will the real paralytics please sit down?
"When Jesus saw their faith, He said to the paralyzed man, 'My son, your sins are forgiven.' Now some of the scribes were sitting there." —Mark 2:5-6
Usually today's Gospel reading is entitled "The Paralyzed Man." It should be entitled "The Paralyzed Men." The man on the stretcher wasn't the only paralyzed person in the room. The scribes were spiritually paralyzed, a much more serious condition than physical paralysis. Because of it, the scribes wouldn't believe in Jesus. They even refused to rejoice in the paralytic's healing. Furthermore, the scribes were so paralyzed they could not recognize their paralysis.
In contrast, those who carried the paralytic on a stretcher, broke up the roof, and lowered him down were certainly not paralyzed but truly free (Mk 2:4). They didn't let themselves be paralyzed by fear of failure, rejection, or ridicule. They acted in faith (Mk 2:5), even if they might be embarrassed.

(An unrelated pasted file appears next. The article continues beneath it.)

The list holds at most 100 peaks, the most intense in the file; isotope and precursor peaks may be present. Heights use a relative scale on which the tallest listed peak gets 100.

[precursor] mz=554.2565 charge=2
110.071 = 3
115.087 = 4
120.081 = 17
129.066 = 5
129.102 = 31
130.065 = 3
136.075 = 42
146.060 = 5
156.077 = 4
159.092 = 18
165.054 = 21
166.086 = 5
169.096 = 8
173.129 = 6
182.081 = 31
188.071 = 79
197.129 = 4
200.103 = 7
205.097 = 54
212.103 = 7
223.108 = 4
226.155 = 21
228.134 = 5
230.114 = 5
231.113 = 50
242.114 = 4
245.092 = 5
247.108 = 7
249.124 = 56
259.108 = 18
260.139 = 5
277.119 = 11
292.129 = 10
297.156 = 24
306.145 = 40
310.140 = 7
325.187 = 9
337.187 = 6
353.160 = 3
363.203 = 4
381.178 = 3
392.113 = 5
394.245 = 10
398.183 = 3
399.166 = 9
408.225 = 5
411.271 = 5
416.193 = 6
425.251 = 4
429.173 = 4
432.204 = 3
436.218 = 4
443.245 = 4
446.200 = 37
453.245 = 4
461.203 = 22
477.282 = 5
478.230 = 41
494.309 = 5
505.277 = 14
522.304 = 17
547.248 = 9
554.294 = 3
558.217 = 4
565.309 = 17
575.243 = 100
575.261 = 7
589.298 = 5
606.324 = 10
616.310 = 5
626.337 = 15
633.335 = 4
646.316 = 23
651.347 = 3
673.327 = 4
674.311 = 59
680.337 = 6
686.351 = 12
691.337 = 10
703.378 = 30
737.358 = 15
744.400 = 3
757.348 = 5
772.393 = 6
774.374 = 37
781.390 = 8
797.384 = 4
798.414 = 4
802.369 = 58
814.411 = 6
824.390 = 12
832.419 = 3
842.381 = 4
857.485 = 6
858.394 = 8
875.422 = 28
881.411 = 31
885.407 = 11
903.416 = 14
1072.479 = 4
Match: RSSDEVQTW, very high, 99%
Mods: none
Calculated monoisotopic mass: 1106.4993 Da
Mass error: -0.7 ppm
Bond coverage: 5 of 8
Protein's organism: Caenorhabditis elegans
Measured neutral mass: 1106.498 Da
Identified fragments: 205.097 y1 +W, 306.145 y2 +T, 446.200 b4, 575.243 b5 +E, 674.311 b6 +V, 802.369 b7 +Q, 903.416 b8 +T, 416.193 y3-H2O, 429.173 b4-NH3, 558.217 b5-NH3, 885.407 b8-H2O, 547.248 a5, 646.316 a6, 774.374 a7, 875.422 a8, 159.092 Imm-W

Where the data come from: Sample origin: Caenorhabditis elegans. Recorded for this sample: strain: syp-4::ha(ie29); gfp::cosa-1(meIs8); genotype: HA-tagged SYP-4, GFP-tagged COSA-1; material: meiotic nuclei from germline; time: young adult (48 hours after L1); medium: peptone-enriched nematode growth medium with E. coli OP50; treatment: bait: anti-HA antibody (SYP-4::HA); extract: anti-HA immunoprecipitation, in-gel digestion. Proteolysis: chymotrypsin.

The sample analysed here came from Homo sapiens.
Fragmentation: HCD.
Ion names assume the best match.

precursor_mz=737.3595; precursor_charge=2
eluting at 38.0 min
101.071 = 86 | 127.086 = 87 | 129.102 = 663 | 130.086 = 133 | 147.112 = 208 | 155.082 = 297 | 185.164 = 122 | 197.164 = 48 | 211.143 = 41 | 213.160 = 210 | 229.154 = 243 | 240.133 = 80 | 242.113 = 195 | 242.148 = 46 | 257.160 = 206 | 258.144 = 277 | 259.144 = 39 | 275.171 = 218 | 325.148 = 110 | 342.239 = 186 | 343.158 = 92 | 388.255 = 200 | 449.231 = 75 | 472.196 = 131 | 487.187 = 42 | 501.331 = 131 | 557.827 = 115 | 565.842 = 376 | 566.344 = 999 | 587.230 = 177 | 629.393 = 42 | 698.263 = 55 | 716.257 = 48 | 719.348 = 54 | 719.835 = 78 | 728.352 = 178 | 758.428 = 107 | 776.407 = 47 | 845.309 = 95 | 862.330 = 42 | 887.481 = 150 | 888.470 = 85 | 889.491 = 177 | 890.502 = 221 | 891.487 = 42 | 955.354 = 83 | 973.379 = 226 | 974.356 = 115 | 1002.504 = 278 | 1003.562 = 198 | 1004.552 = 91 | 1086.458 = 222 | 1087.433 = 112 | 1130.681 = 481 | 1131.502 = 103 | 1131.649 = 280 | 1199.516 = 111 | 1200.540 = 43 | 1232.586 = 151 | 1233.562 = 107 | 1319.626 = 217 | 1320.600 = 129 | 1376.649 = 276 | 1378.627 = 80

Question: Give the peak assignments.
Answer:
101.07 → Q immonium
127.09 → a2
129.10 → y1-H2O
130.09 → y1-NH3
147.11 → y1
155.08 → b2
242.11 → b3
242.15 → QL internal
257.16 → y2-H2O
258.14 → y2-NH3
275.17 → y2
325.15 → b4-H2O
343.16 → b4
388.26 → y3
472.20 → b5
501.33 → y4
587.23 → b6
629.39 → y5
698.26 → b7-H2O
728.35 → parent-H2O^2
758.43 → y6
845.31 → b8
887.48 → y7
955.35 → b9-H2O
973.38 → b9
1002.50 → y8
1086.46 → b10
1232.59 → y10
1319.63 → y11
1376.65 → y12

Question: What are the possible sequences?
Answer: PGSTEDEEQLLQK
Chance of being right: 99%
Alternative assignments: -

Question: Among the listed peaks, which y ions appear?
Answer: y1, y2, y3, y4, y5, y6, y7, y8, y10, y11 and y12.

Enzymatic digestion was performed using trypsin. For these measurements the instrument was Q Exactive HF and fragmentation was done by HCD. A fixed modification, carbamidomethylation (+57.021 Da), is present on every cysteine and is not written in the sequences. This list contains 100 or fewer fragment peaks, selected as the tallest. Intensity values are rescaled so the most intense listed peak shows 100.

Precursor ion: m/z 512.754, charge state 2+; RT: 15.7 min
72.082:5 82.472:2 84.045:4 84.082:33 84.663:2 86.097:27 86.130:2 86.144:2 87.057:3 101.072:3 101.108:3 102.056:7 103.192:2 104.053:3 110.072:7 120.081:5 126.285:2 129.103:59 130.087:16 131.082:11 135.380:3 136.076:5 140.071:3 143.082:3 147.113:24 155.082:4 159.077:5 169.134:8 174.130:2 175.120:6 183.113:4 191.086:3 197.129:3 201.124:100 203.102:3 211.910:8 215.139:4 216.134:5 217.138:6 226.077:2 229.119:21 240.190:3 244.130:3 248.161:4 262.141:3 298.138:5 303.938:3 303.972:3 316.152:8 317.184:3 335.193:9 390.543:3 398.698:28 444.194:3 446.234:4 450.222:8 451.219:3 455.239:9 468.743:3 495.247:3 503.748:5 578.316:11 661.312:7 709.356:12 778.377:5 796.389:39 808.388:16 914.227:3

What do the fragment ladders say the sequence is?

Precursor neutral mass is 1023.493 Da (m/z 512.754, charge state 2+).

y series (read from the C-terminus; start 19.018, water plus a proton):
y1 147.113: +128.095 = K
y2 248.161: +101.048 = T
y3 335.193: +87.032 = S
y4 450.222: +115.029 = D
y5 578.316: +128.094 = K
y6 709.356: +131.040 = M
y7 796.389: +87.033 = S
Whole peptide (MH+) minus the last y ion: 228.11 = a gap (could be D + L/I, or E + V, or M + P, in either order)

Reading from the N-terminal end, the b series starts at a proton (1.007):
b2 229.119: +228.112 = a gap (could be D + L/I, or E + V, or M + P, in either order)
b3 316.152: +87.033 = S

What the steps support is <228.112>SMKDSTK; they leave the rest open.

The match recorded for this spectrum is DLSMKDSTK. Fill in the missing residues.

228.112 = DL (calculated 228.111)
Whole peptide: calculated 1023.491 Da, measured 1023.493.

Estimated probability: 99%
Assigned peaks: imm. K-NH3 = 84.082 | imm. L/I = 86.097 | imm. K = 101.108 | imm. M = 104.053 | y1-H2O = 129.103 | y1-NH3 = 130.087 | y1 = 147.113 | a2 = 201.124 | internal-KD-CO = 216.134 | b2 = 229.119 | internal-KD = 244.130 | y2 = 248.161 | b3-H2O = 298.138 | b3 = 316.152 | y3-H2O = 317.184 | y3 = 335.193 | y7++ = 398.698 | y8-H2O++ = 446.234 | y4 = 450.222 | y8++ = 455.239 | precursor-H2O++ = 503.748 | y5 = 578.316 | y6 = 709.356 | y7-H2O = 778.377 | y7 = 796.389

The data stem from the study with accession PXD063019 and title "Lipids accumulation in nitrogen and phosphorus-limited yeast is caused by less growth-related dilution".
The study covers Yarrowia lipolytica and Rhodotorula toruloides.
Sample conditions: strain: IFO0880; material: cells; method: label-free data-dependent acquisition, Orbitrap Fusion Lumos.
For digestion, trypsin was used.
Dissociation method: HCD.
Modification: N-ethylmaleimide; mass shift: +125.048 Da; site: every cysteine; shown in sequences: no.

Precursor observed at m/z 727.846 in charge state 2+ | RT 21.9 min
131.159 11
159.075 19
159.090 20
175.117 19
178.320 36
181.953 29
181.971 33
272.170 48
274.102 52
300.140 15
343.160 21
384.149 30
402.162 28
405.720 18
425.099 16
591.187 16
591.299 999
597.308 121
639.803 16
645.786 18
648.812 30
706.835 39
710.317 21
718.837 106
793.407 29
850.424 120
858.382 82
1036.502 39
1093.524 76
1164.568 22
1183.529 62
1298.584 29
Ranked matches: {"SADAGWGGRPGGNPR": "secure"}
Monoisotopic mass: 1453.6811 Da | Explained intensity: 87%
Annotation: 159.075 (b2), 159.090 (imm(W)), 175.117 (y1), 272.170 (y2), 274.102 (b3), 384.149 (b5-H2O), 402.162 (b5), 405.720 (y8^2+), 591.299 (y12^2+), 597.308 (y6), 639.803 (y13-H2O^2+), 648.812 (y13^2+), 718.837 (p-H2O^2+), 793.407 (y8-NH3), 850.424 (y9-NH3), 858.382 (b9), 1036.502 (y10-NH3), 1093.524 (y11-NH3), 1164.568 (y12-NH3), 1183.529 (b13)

Are you a paralyzed scribe or a free stretcher-bearer? Are you worried about what other people think? Can you share your faith in Jesus openly? Are you free to praise the Lord? Are you afraid to talk to anyone? Is there anyone you're unable to forgive? Jesus is saying to each of us, "Your sins are forgiven." "Stand up! Pick up your mat and go home" (Mk 2:5, 11). Let Jesus heal your spiritual paralysis.
Prayer: In the name of Jesus, I renounce all paralyzing, demonic activity in my life. Thank You, Jesus, for Your victory.
Promise: "Happy the people who know the joyful shout; in the light of Your countenance, O Lord, they walk." —Ps 89:16
Praise: St. Hilary wrote, "Yours it is, Lord, to grant our petitions, to be present when we seek You and to open when we knock."
Reference: (For a related teaching, order our tape Spiritual Anorexia on AV 101-1 or video V-101.)
Rescript: †Most Reverend Daniel E. Pilarczyk, Archbishop of the Archdiocese of Cincinnati, June 19, 2005
The Nihil Obstat ("Permission to Publish") is a declaration that a book or pamphlet is considered to be free of doctrinal or moral error. It is not implied that those who have granted the Nihil Obstat agree with the contents, opinions, or statements expressed.